Text: Health Care Ethics USA

Literature Review - Conscientious Objection in Medicine

Summer 2021
By:

Reviewed by Samuel Deters, Ph.D. Student

Stahl, Ronit and Ezekiel Emanuel. "Physicians, Not Conscripts — Conscientious Objection in Health Care." New England Journal of Medicine 376, no. 14 (April 2017): 1380-1385. doi:10.1056/NEJMsb1612472.

Amidst a flurry of conscience clause legislation in the United States, Stahl and Emanuel advance an argument for limiting conscience protections. Rather than approach conscientious objection in health care from a political or legal perspective, this article attempts to situate the discussion of conscience clauses purely within the realm and competence of professional societies. They do this in three stages: First, by distancing conscientious objection in medicine from conscientious objection in the military; second, by establishing an internal inconsistency within many professional codes of ethics that include conscience clauses; and third, by establishing the professional society as a whole, rather than individual physicians, to be the proper authority for elucidating and interpreting the limits of the primary interest of medicine. They conclude that conscientious objection in medicine should serve a narrow role, stating: "It provides limited recourse in professionally contested interventions" when the professional community has yet to decide whether a particular intervention is appropriate or not.

The authors differentiate between military and medicine by stating: "Unlike conscripted soldiers, health care professionals voluntarily choose their roles and thus become obligated to provide, perform, and refer patients for interventions according to the standards of the profession." However, while they are right about the difference between conscripted soldiers and health care professionals, they fail to account for the fact that the U.S. Army, now an all-volunteer force, still contains conscientious objectors. Turning to their second point, Stahl and Emanuel argue that professional societies, including the AMA, ANA, and APhA, contain internal inconsistencies between the physician's primary ethical responsibility for patient welfare that goes above the physician's self-interest and the physician's right to exercise conscientious refusal on grounds of deeply held personal, religious, or moral beliefs. In their third point, the professional society is established as the interpreter of the limits of the primary interest of medicine. The process characterized by John Rawls as reflective equilibrium allows for professional debate until consensus is reached. At this point objecting physicians, who voluntarily choose their subspecialty, must honor their obligation to place the well-being of the patient first and offer those interventions that the society has deemed medically appropriate, or choose a different career.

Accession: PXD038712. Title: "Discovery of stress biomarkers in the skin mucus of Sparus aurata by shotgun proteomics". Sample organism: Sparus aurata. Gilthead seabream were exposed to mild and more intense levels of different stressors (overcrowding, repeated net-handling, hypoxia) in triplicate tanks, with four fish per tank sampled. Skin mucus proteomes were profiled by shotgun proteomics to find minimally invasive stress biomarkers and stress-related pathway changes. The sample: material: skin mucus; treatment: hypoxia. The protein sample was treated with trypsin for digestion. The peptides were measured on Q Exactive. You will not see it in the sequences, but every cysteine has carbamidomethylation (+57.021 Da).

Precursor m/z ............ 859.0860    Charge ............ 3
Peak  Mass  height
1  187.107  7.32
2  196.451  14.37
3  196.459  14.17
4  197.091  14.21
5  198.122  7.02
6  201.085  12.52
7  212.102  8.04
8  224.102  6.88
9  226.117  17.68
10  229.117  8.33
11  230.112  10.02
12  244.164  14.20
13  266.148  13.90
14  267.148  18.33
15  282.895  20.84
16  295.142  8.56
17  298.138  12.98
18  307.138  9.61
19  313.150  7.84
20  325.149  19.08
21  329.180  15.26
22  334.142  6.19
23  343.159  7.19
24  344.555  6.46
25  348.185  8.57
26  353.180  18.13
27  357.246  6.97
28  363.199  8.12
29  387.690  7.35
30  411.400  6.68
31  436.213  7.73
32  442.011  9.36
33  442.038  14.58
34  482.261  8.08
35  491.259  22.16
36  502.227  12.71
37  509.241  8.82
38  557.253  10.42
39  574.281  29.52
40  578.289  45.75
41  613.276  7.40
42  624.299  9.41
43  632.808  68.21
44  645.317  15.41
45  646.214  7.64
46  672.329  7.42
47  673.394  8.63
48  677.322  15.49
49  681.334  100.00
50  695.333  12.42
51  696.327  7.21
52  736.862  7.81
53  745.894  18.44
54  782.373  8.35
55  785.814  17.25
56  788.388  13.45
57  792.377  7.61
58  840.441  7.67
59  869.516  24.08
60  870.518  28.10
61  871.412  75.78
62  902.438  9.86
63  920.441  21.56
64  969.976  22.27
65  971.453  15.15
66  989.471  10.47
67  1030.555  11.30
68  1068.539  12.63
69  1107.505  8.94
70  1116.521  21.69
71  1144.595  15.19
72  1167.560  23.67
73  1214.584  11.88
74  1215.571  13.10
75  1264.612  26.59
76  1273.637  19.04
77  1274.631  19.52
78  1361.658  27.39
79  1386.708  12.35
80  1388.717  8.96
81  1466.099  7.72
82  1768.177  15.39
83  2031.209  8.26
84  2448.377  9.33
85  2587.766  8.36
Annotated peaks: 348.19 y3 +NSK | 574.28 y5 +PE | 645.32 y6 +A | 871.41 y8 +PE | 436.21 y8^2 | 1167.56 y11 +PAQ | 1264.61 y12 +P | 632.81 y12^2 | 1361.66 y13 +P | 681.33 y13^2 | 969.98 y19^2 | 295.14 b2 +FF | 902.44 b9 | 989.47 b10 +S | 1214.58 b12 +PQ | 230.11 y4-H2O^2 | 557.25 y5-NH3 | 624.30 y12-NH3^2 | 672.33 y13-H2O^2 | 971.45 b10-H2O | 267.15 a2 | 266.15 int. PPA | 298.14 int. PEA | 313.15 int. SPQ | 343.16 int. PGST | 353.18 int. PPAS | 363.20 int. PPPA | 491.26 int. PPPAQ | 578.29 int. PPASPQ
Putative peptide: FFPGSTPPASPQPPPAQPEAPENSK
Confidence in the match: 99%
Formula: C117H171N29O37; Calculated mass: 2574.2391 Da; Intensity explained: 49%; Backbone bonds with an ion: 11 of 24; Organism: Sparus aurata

Ultimately, Stahl and Emanuel's article suffers from two major shortcomings. First, the authors offer no definition of conscience. They equivocate between self-interest and deeply held religious or moral belief. Second, Stahl and Emanuel establish reflective equilibrium as the process through which professional societies self-correct. Even after admitting that these societies can make grave errors, such as by endorsing eugenics, they recommend forcing conscientious objectors to leave the professional society. But removing objectors risks dampering the society's ability to hear diverse viewpoints or uncover grave error. Despite these shortcomings, Stahl and Emanuel offer a representative argument from a social-constructivist framework that has drawn considerable attention over the last couple years. Their attempt to circumvent legal conscience protections by first establishing a stricter ethical imperative to fulfill the primary interest is one that may receive more attention and support by those who oppose conscience protections in the future.

Myskja, Bjørn and Morten Magelssen. "Conscientious Objection to Intentional Killing: An Argument for Toleration." BMC Medical Ethics 19, no. 1 (October 1, 2018): 1 – 9. doi:10.1186/s12910-018-0323-0.